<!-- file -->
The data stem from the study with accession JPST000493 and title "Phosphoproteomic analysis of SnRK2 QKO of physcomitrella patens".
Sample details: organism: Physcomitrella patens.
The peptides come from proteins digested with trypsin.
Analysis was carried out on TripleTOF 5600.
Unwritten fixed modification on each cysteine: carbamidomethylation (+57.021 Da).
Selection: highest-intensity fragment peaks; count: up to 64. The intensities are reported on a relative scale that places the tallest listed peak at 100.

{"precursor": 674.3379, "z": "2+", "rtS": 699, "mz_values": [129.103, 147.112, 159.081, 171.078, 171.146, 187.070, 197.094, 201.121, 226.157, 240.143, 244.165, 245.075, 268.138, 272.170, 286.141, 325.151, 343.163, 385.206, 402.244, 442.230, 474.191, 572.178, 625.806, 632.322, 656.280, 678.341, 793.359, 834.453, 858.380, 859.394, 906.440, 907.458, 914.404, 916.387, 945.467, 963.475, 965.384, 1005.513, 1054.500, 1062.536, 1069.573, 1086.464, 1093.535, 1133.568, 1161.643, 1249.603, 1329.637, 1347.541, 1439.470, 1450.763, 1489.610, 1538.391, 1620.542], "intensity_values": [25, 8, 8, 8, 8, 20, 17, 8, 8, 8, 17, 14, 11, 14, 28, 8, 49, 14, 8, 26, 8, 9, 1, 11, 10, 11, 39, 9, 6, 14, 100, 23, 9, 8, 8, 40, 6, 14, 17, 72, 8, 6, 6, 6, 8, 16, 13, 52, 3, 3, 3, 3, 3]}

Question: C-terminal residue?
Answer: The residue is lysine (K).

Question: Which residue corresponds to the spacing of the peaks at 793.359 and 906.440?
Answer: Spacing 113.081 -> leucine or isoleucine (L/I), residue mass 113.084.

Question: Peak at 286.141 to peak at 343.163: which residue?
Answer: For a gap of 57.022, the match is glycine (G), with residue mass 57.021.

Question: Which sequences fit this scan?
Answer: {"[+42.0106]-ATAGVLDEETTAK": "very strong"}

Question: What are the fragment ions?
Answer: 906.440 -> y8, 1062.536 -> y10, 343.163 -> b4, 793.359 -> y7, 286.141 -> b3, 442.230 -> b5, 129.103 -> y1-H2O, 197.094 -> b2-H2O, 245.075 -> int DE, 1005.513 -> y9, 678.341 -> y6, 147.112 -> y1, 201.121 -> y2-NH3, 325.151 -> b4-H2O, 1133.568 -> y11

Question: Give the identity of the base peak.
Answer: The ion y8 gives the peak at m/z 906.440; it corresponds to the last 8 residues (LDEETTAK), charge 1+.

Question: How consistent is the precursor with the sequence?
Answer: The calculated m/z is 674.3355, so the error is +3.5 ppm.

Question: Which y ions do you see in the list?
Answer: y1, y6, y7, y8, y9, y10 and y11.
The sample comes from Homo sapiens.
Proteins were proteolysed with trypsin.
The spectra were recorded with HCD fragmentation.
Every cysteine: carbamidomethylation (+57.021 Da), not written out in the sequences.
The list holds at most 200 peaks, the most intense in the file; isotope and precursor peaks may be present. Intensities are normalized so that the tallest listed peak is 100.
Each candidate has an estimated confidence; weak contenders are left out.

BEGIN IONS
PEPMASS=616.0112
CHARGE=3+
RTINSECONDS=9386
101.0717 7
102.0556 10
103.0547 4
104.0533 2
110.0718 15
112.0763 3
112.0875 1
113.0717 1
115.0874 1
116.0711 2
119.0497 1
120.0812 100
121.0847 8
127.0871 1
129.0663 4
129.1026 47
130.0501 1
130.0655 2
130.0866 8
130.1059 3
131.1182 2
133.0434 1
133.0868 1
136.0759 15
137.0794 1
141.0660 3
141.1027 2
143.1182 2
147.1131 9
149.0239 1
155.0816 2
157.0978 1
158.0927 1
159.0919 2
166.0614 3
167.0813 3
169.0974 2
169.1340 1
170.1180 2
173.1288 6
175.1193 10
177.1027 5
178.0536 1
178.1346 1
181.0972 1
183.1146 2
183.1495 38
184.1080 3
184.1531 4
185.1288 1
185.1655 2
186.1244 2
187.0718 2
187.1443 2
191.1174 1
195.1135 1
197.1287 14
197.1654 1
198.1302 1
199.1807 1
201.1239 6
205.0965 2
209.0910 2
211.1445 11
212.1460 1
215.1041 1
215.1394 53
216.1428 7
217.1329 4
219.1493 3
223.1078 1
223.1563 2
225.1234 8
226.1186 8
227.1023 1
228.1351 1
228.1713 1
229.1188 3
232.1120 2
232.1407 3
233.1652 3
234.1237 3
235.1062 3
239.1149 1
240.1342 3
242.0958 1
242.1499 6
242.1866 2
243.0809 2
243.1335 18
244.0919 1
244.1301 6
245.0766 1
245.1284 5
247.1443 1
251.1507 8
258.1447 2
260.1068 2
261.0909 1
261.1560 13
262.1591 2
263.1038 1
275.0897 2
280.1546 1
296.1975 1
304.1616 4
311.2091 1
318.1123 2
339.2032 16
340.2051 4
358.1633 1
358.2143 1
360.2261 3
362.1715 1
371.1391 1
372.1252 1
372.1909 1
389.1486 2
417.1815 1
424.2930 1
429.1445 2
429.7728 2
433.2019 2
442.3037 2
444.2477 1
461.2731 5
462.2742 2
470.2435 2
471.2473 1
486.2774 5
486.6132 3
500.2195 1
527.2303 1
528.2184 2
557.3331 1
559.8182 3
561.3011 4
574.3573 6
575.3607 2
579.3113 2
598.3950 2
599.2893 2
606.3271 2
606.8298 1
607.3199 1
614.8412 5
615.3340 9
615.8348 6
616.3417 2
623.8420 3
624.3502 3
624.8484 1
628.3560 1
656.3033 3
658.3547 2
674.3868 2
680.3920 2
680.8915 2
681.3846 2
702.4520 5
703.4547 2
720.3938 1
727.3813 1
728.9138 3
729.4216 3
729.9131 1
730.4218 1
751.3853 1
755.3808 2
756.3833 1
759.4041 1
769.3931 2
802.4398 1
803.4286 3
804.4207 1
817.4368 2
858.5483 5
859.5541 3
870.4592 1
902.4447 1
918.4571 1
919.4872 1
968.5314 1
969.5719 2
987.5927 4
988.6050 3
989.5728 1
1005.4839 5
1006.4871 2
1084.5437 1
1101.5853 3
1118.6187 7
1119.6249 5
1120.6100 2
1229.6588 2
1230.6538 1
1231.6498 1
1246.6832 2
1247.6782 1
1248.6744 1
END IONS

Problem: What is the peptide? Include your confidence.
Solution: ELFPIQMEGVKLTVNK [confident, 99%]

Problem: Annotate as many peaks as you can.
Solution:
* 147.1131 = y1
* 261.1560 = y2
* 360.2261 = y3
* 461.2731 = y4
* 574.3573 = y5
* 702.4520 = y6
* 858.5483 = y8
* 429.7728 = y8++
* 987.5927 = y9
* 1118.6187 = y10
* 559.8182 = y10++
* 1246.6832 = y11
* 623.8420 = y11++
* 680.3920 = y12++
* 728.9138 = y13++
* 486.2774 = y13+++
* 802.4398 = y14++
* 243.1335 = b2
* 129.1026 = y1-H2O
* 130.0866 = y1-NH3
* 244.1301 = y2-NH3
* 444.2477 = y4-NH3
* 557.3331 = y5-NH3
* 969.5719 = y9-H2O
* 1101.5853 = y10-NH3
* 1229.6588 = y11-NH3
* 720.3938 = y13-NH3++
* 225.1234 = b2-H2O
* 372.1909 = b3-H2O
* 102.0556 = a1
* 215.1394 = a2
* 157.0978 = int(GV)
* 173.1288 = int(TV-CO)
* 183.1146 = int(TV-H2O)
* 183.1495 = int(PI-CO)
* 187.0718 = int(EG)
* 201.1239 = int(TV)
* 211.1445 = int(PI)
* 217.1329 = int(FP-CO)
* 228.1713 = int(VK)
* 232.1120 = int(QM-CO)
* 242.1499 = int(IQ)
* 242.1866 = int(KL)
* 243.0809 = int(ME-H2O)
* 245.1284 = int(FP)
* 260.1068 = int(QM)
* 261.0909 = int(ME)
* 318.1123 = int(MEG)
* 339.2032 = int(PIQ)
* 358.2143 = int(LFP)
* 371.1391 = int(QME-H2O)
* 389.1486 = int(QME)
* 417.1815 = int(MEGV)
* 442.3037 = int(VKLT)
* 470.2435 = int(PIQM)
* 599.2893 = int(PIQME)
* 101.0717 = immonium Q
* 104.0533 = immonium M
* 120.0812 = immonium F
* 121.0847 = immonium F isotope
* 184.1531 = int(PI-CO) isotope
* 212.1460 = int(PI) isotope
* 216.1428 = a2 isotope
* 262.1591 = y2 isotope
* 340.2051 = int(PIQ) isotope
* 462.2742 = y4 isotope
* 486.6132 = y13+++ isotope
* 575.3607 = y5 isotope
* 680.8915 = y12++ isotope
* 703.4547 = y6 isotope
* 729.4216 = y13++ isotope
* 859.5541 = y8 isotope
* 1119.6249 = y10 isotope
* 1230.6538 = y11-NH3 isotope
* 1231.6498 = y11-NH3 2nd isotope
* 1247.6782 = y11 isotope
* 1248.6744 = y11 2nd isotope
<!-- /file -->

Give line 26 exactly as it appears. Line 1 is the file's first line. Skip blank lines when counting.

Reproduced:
The spectra were recorded with HCD fragmentation.